Read Me a Story

My Dad read to me a lot while I was growing up. First, he read me children’s books and then as I grew, we would take turns reading chapter books aloud in our living room. I remember many nights spent reading Roald Dahl books –  Charlie and the Chocolate Factory, James and the Giant Peach, and The Fantastic Mr. Fox.  We read Tolkien together too in addition to the armfuls of chapter books I devoured on my own each month.

Then, when I was nine years old, I wrote on my Christmas list that I would like a baby brother. As luck would have it, Santa obliged! Soon my baby brother Eric arrived and in turn, a second round of children’s stories were read aloud in our home. I can’t tell you how comforting it was to return to the sound of those stories while in the mire of my middle school days. I didn’t realize how much I had missed them.

When it came time for me to read Canterbury Tales in my high school English class, my Dad and I read some of that aloud at home together too. I can still remember my Dad’s deep voice wrapping around Chaucer’s famous prologue…”Whan that Aprille with his shoures soote the droghte of Marche hath perced to the roote.”

I soon went on to college and, to no one’s surprise, I declared myself an English major. I’ve paged through an enormous amount of literature in my life and layering my life with stories was the best thing my Dad ever did for me. I am now grown, married to a wonderful husband, and we have raised two sweet daughters of our own who my Dad spent many hours reading to as well.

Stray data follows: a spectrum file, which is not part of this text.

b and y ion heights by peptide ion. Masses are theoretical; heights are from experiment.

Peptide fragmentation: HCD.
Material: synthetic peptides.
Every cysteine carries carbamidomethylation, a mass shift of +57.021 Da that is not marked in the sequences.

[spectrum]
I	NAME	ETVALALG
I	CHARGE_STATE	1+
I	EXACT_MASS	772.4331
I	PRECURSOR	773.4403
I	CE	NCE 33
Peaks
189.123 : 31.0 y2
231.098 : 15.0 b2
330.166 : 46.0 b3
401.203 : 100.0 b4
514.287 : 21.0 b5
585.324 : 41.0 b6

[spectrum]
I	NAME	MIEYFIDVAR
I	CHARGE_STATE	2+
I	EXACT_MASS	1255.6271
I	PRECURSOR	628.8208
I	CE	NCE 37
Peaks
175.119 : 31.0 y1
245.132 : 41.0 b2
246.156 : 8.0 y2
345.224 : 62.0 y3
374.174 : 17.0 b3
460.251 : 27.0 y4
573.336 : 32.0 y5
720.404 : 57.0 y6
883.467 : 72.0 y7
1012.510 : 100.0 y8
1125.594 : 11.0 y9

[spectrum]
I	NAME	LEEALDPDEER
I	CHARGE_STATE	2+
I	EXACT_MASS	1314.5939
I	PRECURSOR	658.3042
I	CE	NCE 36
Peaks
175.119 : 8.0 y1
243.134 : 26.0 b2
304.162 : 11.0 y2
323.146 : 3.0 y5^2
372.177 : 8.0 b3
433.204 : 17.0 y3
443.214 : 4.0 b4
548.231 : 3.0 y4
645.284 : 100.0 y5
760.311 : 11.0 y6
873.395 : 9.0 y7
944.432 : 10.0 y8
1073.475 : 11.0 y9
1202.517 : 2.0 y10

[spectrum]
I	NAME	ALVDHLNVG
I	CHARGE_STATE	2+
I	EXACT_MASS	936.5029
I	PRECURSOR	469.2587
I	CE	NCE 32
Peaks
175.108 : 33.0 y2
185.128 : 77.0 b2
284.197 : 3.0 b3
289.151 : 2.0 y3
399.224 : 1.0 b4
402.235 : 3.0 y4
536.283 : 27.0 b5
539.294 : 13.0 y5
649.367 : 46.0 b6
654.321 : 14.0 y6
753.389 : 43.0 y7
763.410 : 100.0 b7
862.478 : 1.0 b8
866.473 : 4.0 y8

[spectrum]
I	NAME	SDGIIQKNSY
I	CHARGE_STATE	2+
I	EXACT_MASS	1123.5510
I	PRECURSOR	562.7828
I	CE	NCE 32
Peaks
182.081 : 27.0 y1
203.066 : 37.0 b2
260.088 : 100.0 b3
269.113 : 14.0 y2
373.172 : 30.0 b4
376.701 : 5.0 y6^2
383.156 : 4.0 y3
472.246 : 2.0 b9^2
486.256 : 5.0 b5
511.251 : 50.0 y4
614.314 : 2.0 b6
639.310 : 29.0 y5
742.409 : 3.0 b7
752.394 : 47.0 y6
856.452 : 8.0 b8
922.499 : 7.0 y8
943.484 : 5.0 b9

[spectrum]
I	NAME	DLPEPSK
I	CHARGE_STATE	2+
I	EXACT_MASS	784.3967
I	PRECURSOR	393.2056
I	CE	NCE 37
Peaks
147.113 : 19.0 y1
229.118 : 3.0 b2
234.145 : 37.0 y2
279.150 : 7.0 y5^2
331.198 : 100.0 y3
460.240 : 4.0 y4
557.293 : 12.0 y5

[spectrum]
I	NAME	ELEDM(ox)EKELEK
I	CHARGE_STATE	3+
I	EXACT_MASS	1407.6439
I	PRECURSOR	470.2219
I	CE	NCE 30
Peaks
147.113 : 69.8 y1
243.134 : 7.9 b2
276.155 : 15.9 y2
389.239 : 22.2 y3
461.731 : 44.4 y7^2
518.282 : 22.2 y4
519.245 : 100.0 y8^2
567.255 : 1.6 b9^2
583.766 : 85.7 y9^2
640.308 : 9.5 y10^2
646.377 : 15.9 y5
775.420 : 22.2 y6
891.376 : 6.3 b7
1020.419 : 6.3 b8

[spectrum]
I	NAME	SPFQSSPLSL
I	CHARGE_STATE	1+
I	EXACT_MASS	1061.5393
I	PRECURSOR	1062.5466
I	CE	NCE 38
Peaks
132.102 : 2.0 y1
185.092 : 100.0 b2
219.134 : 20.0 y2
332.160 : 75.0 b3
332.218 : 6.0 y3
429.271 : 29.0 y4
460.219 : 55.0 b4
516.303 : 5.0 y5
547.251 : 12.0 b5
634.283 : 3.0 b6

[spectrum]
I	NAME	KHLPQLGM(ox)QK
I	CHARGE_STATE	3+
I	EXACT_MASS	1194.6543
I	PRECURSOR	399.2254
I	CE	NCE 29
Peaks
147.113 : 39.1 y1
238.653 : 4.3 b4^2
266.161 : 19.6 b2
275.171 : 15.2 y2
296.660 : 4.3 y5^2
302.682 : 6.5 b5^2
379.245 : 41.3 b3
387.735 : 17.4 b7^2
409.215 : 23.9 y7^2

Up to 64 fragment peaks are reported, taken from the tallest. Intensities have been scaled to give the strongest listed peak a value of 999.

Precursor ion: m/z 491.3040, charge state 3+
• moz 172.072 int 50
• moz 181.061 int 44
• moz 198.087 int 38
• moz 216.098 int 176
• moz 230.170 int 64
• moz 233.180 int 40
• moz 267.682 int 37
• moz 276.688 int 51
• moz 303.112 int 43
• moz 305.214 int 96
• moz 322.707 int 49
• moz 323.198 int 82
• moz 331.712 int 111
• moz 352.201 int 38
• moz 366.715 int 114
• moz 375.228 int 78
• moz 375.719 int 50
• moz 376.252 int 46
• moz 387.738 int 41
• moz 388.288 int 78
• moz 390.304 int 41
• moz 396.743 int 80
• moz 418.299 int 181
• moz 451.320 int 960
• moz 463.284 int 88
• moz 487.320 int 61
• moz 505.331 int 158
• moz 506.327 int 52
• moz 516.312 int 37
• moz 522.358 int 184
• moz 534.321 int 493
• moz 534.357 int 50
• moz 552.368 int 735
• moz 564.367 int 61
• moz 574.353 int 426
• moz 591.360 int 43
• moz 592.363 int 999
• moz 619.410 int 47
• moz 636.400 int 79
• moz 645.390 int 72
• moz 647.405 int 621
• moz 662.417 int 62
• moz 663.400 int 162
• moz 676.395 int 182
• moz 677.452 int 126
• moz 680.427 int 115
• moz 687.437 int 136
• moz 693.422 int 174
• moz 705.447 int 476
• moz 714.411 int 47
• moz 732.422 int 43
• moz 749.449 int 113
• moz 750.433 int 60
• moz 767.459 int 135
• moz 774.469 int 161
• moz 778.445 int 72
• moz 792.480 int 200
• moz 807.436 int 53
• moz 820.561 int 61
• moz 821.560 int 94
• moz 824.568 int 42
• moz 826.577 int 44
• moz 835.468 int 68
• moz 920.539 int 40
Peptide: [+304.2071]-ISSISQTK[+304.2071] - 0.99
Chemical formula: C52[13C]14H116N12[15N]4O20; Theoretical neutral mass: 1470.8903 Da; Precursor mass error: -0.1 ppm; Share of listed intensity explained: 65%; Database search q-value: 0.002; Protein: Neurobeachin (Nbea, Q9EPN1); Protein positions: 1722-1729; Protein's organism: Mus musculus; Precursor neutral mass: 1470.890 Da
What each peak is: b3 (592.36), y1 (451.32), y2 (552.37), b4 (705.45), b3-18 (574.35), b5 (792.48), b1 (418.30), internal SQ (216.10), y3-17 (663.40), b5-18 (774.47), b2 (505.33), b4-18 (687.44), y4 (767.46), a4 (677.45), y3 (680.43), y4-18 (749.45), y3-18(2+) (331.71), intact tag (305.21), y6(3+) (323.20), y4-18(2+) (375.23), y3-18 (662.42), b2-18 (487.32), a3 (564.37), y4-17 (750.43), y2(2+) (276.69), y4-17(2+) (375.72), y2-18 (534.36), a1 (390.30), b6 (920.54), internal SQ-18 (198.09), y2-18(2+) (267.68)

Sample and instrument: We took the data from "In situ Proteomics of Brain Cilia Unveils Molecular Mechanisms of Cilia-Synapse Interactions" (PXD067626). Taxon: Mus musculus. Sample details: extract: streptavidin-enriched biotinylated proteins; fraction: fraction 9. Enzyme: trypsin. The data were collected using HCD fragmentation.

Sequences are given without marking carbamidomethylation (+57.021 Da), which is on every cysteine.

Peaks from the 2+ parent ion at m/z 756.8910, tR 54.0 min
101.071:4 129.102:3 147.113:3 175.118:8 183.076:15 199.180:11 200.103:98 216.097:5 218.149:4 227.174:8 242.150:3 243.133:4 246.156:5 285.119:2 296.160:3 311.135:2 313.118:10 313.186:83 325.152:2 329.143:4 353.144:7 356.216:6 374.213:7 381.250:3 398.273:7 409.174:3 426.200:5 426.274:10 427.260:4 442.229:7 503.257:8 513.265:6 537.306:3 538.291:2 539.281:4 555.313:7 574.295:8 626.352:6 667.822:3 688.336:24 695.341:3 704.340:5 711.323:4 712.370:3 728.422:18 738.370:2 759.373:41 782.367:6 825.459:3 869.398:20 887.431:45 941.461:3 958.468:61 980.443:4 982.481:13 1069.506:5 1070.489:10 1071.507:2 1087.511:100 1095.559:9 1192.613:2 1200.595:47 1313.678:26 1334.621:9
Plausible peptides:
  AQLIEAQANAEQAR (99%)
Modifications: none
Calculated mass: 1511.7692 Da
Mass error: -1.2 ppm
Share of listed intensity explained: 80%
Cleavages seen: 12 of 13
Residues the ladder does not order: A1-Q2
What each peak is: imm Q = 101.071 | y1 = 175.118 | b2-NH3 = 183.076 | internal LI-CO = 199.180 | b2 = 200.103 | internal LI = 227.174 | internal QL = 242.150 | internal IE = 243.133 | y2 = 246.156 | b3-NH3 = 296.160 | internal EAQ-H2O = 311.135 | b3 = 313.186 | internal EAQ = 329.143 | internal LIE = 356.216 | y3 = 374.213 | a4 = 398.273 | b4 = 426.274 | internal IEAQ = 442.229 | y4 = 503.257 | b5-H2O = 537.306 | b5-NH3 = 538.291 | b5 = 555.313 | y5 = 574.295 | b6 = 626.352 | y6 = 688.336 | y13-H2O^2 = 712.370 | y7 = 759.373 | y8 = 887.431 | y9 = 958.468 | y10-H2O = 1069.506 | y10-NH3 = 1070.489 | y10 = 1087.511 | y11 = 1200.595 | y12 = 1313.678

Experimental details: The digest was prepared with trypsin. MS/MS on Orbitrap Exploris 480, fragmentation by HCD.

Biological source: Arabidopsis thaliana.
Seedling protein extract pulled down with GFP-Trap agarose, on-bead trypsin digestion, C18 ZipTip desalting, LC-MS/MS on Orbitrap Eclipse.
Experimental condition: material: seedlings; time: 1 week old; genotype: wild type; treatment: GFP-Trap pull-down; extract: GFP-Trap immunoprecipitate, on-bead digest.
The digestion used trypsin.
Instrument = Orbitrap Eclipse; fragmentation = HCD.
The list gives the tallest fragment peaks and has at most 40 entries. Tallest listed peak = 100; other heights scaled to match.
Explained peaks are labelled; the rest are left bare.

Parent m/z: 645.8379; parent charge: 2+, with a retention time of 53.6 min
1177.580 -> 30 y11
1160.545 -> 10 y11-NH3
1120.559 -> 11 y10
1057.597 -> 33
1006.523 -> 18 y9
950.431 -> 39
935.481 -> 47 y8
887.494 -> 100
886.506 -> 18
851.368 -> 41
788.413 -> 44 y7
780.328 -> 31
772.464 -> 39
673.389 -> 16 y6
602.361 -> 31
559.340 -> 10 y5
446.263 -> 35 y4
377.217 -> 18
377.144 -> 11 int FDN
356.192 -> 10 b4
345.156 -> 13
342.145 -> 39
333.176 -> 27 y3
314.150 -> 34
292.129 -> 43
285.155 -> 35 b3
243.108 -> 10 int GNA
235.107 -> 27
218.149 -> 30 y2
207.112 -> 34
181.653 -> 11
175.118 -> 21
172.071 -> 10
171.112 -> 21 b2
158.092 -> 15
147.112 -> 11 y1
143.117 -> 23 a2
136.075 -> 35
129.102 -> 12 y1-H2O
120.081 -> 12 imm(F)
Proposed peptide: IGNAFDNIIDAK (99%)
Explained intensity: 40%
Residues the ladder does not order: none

Today, I find the calendar will soon arrive upon the first anniversary of my father’s death. He spent the last years of his life struggling from severe illness. He spent the last few days of his life in ICU and then finally Hospice. His last conscious night was spent in ICU with me sitting beside him, quietly praying, trying to be strong but not really knowing what to do. Our ICU nurse asked my Dad if he would like to listen to music, and yes, he thought that would be nice. So she graciously let her phone play by request through the night as my Dad drifted away.

I just now realized he might have liked to hear a story.

It’s good to enter life with a story, it’s good to go through life with a story, and it’s good to leave life with a story too. – Holly Hinckle Flint

In memory of Craig D. Hinckle, born into this world in Rutherford, New Jersey, November of 1940, departed this world in Kennesaw, Georgia, March of 2014.

IMG_1467
My Dad and I outside our home on Prospect Place, Rutherford, NJ in 1968
Advertisements

Chalk Drawing

Do you remember that TV show Simon in the Land of Chalk Drawings? Where Simon would draw on his bedroom chalk board and when done, he would climb his special ladder, look over the fence into The Land of Chalk Drawings, and see what impact his drawing had on their world?

When I look at chalk drawings, I wonder beyond my world into imaginary lands too. I was drawn into the driveway designs created just outside my front door this Easter evening by my daughter, niece,and nephew.

20130331-213417.jpgIt’s a blue sky, tire-swinging kind of day in driveway world. Apples hang on the boughs of a giant tree that this little cosmos is centered upon. It’s a world where beehives buzz and butterflies brighten the day. That’s a blue dinosaur under the beehive by the way. Of course.

Roots grow deep and strong into the grassy green hillside. A lone flower in full bloom stands at the foot of the hill. What animals might be scurrying just inside the tree trunk door?

20130331-213455.jpg

Twilight falls, and all that is left of the chunky green chalk lays in dust upon her hands.